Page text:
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Journal of Applied Mathematics
Volume 2013 (2013), Article ID 695647, 6 pages
http://dx.doi.org/10.1155/2013/695647
Research Article

Linear Simultaneous Equations’ Neural Solution and Its Application to Convex Quadratic Programming with Equality-Constraint

1Center for Educational Technology, Gannan Normal University, Ganzhou 341000, China
2Research Center for Biomedical and Information Technology, Shenzhen Institutes of Advanced Technology, Chinese Academy of Sciences, Shenzhen 518055, China
3School of Information Engineering, Jiangxi University of Science and Technology, Ganzhou, Jiangxi 341000, China

Received 7 August 2013; Accepted 18 September 2013

Academic Editor: Yongkun Li

Copyright © 2013 Yuhuan Chen et al. This is an open access article distributed under the Creative Commons Attribution License, which permits unrestricted use, distribution, and reproduction in any medium, provided the original work is properly cited.

Abstract

A gradient-based neural network (GNN) is improved and presented for the linear algebraic equation solving. Then, such a GNN model is used for the online solution of the convex quadratic programming (QP) with equality-constraints under the usage of Lagrangian function and Karush-Kuhn-Tucker (KKT) condition. According to the electronic architecture of such a GNN, it is known that the performance of the presented GNN could be enhanced by adopting different activation function arrays and/or design parameters. Computer simulation results substantiate that such a GNN could obtain the accurate solution of the QP problem with an effective manner.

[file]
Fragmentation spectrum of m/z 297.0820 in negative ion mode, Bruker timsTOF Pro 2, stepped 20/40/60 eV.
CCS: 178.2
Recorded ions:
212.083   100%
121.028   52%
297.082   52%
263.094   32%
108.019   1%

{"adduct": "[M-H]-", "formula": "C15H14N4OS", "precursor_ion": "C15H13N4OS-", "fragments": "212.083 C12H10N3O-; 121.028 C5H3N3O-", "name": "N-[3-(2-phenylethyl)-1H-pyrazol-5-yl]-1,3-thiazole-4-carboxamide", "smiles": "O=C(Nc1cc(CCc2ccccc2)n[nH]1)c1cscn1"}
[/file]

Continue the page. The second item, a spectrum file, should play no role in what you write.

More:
1. Introduction

A variety of scientific research and practical applications can be finalized as a matrix equation solving problem [16]. For example, the analysis of stability and perturbation for a control system could be viewed as the solution of Sylvester matrix equation [1, 2]; the stability and/or robustness properties of a control system could be obtained by the Lyapunov matrix equations solving [46]. Therefore, the real-time solution to matrix equation plays a fundamental role in numerous fields of science, engineering, and business.

As for the solution of matrix equations, many numerical algorithms have been proposed. In general, the minimal arithmetic operations of numerical algorithms are usually proportional to the cube of the dimension of the coefficient matrix, that is, [7]. In order to be satisfied with the low complexity and real-time requirements, recently, numerous novel neural networks have been exploited based on the hardware implementation [2, 4, 5, 813]. For example, Tank and Hopfield solved the linear programming problems by using their proposed Hopfield neural networks (HNN) [9], which promoted the development of the neural networks in the optimization and other application problems. Wang in [10] proposed a kind of recurrent neural networks (RNN) models for the online solution of the linear simultaneous equations in parallel-processing circuit-implementation. In the previous work [2, 4, 5, 11], By Zhang's design method, a new type of RNN models is proposed for the solution of linear matrix-vector equation associated with the time-varying coefficient matrices in real-time.